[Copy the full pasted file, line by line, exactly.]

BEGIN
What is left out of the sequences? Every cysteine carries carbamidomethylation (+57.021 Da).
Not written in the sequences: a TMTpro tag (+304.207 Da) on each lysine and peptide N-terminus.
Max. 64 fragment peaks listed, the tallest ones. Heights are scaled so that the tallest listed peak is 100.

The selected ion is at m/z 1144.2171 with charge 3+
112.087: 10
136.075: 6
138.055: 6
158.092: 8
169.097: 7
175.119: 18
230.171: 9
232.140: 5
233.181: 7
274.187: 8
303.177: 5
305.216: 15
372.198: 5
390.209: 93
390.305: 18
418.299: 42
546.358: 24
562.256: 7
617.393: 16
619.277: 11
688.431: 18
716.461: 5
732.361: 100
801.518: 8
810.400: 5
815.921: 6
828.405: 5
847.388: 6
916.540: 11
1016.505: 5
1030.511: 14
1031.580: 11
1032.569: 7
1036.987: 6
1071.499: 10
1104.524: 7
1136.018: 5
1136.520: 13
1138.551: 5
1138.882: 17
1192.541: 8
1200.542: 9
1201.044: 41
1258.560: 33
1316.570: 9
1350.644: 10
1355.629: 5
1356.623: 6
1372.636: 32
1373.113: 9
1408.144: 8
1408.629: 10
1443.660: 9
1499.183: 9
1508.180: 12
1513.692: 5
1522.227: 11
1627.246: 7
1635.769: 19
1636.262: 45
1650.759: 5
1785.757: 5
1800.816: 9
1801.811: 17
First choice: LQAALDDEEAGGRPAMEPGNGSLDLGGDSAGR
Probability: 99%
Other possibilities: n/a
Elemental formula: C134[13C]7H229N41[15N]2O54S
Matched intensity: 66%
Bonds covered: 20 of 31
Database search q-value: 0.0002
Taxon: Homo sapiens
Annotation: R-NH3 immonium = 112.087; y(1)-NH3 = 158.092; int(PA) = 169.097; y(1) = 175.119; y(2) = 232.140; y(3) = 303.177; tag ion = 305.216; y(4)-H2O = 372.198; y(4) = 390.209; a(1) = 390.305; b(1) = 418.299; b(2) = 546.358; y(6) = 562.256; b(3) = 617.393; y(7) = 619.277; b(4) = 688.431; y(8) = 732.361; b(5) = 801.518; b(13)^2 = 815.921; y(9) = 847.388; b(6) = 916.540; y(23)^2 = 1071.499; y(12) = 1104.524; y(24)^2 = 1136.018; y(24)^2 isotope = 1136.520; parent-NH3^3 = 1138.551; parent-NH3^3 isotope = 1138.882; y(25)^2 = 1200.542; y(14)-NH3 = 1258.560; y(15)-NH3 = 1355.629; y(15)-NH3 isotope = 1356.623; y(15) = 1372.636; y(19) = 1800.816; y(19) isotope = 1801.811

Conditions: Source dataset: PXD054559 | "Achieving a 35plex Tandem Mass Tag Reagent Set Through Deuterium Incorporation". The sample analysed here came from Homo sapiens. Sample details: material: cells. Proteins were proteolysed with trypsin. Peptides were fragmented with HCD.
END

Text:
What is left out of the sequences? Every cysteine carries carbamidomethylation (+57.021 Da).
Not written in the sequences: a TMTpro tag (+304.207 Da) on each lysine and peptide N-terminus.
Max. 64 fragment peaks listed, the tallest ones. Heights are scaled so that the tallest listed peak is 100.

The selected ion is at m/z 1144.2171 with charge 3+
112.087: 10
136.075: 6
138.055: 6
158.092: 8
169.097: 7
175.119: 18
230.171: 9
232.140: 5
233.181: 7
274.187: 8
303.177: 5
305.216: 15
372.198: 5
390.209: 93
390.305: 18
418.299: 42
546.358: 24
562.256: 7
617.393: 16
619.277: 11
688.431: 18
716.461: 5
732.361: 100
801.518: 8
810.400: 5
815.921: 6
828.405: 5
847.388: 6
916.540: 11
1016.505: 5
1030.511: 14
1031.580: 11
1032.569: 7
1036.987: 6
1071.499: 10
1104.524: 7
1136.018: 5
1136.520: 13
1138.551: 5
1138.882: 17
1192.541: 8
1200.542: 9
1201.044: 41
1258.560: 33
1316.570: 9
1350.644: 10
1355.629: 5
1356.623: 6
1372.636: 32
1373.113: 9
1408.144: 8
1408.629: 10
1443.660: 9
1499.183: 9
1508.180: 12
1513.692: 5
1522.227: 11
1627.246: 7
1635.769: 19
1636.262: 45
1650.759: 5
1785.757: 5
1800.816: 9
1801.811: 17
First choice: LQAALDDEEAGGRPAMEPGNGSLDLGGDSAGR
Probability: 99%
Other possibilities: n/a
Elemental formula: C134[13C]7H229N41[15N]2O54S
Matched intensity: 66%
Bonds covered: 20 of 31
Database search q-value: 0.0002
Taxon: Homo sapiens
Annotation: R-NH3 immonium = 112.087; y(1)-NH3 = 158.092; int(PA) = 169.097; y(1) = 175.119; y(2) = 232.140; y(3) = 303.177; tag ion = 305.216; y(4)-H2O = 372.198; y(4) = 390.209; a(1) = 390.305; b(1) = 418.299; b(2) = 546.358; y(6) = 562.256; b(3) = 617.393; y(7) = 619.277; b(4) = 688.431; y(8) = 732.361; b(5) = 801.518; b(13)^2 = 815.921; y(9) = 847.388; b(6) = 916.540; y(23)^2 = 1071.499; y(12) = 1104.524; y(24)^2 = 1136.018; y(24)^2 isotope = 1136.520; parent-NH3^3 = 1138.551; parent-NH3^3 isotope = 1138.882; y(25)^2 = 1200.542; y(14)-NH3 = 1258.560; y(15)-NH3 = 1355.629; y(15)-NH3 isotope = 1356.623; y(15) = 1372.636; y(19) = 1800.816; y(19) isotope = 1801.811

Conditions: Source dataset: PXD054559 | "Achieving a 35plex Tandem Mass Tag Reagent Set Through Deuterium Incorporation". The sample analysed here came from Homo sapiens. Sample details: material: cells. Proteins were proteolysed with trypsin. Peptides were fragmented with HCD.